A **Mann-Kendall Trend Test **is used to determine whether or not a trend exists in time series data. It is a non-parametric test, meaning there is no underlying assumption made about the normality of the data.

The hypotheses for the test are as follows:

**H _{0} (null hypothesis): **There is no trend present in the data.

**H _{A} (alternative hypothesis): **A trend is present in the data. (This could be a positive or negative trend)

If the p-value of the test is lower than some significance level (common choices are 0.10, 0.05, and 0.01), then there is statistically significant evidence that a trend is present in the time series data.

This tutorial explains how to perform a Mann-Kendall Trend Test in R.

**Example: Mann-Kendall Trend Test in R**

To perform a Mann-Kendall Trend Test in R, we will use the **MannKendall()** function from the **Kendall** library, which uses the following syntax:

**MannKendall(x)**

where:

**x**= a vector of data, often a time series

To illustrate how to perform the test, we will use the built-in **PrecipGL **dataset from the **Kendall **library, which contains information about the annual precipitation for all of the Great Lakes from the years 1900 to 1986:

#load Kendall library and PrecipGL dataset library(Kendall) data(PrecipGL) #view dataset PrecipGL Time Series: Start = 1900 End = 1986 Frequency = 1 [1] 31.69 29.77 31.70 33.06 31.31 32.72 31.18 29.90 29.17 31.48 28.11 32.61 [13] 31.31 30.96 28.40 30.68 33.67 28.65 30.62 30.21 28.79 30.92 30.92 28.13 [25] 30.51 27.63 34.80 32.10 33.86 32.33 25.69 30.60 32.85 30.31 27.71 30.34 [37] 29.14 33.41 33.51 29.90 32.69 32.34 35.01 33.05 31.15 36.36 29.83 33.70 [49] 29.81 32.41 35.90 37.45 30.39 31.15 35.75 31.14 30.06 32.40 28.44 36.38 [61] 31.73 31.27 28.51 26.01 31.27 35.57 30.85 33.35 35.82 31.78 34.25 31.43 [73] 35.97 33.87 28.94 34.62 31.06 38.84 32.25 35.86 32.93 32.69 34.39 33.97 [85] 32.15 40.16 36.32 attr(,"title") [1] Annual precipitation, 1900-1986, Entire Great Lakes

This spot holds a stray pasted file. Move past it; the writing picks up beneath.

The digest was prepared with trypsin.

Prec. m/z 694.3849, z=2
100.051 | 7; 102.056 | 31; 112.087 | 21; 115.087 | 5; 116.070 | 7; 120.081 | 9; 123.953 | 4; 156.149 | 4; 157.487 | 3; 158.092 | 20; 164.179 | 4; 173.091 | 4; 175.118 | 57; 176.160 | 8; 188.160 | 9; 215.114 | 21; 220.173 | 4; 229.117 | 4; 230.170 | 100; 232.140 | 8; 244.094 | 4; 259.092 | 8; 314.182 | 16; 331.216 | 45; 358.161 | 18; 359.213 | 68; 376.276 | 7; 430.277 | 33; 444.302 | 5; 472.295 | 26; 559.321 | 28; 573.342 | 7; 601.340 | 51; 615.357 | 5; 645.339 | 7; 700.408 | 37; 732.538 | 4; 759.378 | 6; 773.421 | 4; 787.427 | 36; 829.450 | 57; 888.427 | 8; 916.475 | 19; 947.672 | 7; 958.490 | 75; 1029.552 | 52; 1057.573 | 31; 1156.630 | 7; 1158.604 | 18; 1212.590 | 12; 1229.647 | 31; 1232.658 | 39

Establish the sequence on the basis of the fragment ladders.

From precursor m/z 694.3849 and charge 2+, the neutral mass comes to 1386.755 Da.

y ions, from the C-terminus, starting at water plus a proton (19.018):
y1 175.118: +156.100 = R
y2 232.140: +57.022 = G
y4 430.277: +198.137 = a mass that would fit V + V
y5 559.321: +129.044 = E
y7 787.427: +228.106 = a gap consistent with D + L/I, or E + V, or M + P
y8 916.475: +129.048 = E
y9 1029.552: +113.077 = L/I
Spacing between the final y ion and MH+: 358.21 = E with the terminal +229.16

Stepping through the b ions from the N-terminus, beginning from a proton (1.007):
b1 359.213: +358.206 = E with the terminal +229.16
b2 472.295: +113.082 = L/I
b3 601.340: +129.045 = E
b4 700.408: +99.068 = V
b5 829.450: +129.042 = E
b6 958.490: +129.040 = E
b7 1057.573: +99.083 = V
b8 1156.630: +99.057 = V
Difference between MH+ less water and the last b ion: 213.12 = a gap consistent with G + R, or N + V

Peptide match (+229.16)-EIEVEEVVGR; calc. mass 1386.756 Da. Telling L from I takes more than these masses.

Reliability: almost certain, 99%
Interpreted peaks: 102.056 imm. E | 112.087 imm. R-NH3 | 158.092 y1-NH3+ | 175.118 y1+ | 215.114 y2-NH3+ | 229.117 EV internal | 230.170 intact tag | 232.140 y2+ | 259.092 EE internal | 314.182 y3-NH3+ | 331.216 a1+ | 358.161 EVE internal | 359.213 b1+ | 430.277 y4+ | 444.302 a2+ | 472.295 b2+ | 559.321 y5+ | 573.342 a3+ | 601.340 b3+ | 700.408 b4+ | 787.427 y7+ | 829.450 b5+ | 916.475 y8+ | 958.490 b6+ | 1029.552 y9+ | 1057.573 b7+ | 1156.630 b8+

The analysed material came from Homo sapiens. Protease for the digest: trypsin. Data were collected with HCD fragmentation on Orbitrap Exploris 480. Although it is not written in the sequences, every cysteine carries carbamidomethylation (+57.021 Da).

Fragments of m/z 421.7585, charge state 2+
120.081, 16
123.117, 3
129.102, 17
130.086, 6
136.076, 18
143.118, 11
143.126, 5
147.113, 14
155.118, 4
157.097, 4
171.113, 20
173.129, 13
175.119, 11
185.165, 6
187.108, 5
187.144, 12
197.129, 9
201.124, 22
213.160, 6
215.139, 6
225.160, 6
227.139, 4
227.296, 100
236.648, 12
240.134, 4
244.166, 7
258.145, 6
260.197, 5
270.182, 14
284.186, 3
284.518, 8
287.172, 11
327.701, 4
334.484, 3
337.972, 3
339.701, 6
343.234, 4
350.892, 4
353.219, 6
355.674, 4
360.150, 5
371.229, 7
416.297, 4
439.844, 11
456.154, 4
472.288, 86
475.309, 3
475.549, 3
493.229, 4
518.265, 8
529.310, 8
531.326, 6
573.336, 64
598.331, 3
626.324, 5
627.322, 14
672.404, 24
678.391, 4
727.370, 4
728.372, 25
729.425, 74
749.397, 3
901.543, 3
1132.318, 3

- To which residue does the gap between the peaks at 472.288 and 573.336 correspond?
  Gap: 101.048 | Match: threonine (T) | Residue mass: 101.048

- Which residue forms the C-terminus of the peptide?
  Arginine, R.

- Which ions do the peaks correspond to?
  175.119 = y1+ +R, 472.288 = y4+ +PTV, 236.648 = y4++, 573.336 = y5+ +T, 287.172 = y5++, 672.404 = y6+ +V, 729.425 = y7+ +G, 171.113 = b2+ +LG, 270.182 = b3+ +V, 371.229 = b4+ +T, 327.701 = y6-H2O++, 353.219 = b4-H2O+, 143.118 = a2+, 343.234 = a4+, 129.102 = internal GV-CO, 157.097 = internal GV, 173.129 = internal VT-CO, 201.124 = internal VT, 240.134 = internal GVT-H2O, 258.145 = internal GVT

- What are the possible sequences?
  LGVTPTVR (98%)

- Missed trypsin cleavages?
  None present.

To see if there is a trend in the data, we can perform the Mann-Kendall Trend Test:

#Perform the Mann-Kendall Trend Test MannKendall(PrecipGL) tau = 0.265, 2-sided pvalue =0.00029206

The test statistic is **0.265 **and the corresponding two-sided p-value is **0.00029206**. Because this p-value is less than 0.05, we will reject the null hypothesis of the test and conclude that a trend is present in the data.

To visualize the trend, we can create a time series plot of the annual precipitation by year and add a smooth line to depict the trend:

#Plot the time series data plot(PrecipGL) #Add a smooth line to visualize the trend lines(lowess(time(PrecipGL),PrecipGL), col='blue')

Note that we can also perform a seasonally-adjusted Mann-Kendall Trend Test to account for any seasonality in the data by using the** SeasonalMannKendall(x)** command:

#Perform a seasonally-adjusted Mann-Kendall Trend Test SeasonalMannKendall(PrecipGL) tau = 0.265, 2-sided pvalue =0.00028797

The test statistic is **0.265 **and the corresponding two-sided p-value is **0.00028797**. Once again this p-value is less than 0.05, so we will reject the null hypothesis of the test and conclude that a trend is present in the data.

What are the units of tau in the example, if the meaurements are in cm/year? cm/year/year?

Is there a reason you deleted my question without so much as a comment?

Thank you for the excellent explanation that was very easy to follow and reproduce!